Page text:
For several years, members of Payson's business community have been sounding an alarm an alarm that, until recently, fell on deaf ears at Town Hall.
They've been saying that the pricey development fees enacted by Payson's previous administration to slow residential growth would hurt the town's economy and sour our community's quality of life. And now, those hard-working folks are lining up outside Town Hall to say, "I told you so."
As proof, they can point to sluggish home sales and flagging commercial development. Businesses that were thriving just a few years ago closed up shop last year and others are struggling to stay open this year.
Talk to any property owner who's tried to build a house or add a deck or pave a driveway in Payson during the past few years and they'll likely chew your ear off about the town's unreasonable requirements and restrictions, the ridiculous amount of time it took to get the right permits and approvals and the outrageous price tag our local government made them pay for the aggravation.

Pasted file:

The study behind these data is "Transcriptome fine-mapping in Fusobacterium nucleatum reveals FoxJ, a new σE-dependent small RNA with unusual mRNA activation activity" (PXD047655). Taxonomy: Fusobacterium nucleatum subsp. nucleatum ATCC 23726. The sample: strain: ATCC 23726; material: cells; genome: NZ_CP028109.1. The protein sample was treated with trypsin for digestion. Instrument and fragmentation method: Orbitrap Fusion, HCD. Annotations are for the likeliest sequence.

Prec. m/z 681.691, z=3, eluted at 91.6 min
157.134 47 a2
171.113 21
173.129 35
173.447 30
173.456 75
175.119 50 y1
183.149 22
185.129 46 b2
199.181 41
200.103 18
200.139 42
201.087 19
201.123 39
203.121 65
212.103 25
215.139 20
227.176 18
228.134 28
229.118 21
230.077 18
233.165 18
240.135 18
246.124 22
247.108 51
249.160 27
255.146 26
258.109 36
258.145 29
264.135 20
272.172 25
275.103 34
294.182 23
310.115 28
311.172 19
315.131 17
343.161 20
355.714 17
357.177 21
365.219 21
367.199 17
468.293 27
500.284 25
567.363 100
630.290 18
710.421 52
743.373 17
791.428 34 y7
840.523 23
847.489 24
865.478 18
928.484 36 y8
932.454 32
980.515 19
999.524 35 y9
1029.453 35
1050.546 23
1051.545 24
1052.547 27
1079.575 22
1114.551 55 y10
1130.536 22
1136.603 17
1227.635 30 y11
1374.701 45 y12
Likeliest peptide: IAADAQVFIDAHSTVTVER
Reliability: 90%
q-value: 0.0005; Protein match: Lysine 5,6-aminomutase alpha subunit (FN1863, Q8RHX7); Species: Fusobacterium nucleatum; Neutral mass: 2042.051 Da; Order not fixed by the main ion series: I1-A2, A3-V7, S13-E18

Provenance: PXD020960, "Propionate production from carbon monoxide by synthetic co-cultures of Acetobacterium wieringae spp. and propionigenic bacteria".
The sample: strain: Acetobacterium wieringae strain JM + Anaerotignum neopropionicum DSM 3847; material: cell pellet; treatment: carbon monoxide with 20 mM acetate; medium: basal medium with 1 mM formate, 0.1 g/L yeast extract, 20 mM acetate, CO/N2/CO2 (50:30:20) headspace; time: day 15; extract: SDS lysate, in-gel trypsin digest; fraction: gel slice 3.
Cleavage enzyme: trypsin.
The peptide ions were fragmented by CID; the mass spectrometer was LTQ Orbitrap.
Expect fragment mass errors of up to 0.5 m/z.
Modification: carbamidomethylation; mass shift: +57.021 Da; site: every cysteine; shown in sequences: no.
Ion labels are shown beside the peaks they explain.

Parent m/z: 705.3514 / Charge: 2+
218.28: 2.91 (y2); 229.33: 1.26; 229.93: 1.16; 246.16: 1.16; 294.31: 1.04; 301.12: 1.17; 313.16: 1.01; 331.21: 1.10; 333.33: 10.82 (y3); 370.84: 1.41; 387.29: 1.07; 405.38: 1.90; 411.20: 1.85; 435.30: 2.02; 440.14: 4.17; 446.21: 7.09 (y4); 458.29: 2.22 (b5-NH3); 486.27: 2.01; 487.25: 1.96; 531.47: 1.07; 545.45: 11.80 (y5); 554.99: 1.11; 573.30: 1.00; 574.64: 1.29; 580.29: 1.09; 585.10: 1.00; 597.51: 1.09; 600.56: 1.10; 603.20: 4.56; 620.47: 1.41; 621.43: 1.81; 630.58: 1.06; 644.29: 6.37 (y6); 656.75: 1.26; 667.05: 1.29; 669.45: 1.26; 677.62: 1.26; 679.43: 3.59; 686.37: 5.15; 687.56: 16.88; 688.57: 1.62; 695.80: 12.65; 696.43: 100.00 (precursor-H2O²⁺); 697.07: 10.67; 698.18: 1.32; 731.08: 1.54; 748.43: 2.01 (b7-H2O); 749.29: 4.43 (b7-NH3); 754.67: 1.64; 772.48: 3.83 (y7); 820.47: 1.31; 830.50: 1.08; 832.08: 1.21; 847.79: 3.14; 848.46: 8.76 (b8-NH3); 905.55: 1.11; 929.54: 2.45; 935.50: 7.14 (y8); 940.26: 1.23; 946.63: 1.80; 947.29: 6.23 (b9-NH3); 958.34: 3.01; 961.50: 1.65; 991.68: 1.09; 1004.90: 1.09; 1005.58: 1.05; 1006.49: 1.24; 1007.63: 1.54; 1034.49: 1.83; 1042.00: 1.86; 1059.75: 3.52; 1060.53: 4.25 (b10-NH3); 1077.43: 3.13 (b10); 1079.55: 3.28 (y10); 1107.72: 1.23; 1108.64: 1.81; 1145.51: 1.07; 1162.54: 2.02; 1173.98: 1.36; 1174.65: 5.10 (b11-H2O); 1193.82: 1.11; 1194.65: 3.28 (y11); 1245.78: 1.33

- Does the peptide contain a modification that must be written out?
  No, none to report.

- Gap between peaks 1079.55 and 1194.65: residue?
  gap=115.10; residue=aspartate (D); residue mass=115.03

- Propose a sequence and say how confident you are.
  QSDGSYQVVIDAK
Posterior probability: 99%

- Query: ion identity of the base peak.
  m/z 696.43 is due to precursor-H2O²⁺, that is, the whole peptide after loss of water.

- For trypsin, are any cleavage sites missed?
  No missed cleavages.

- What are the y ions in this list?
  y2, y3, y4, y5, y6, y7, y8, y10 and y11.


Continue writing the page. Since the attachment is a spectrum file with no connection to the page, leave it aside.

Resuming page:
And with a downward turn in the stock market, unexpectedly slow holiday retail sales across the nation and widespread concern over the national economy, Payson's economic margin for error is rapidly shrinking.
Payson's economy has always been a magnified reflection of the national economy. If the community is to survive the whims of Wall Street, swift, decisive action must be taken by our local leaders right now. Lengthy delays will be costly and more businesses will die.
Fortunately, our leaders are already taking steps that could turn things around, or, at least, minimize the damage.
Mayor Ray Schum and Vice Mayor Dick Wolfe will ask the council next week to increase the size of the building advisory board from five to seven members so the board can review the town's development impact fees and devise a plan to discard town codes that unnecessarily increase the cost of development.
We urge everyone who cares about our town, its economy and our quality of life to storm Town Hall at 6 p.m. Thursday to tell our leaders loud and clear that we want things to change.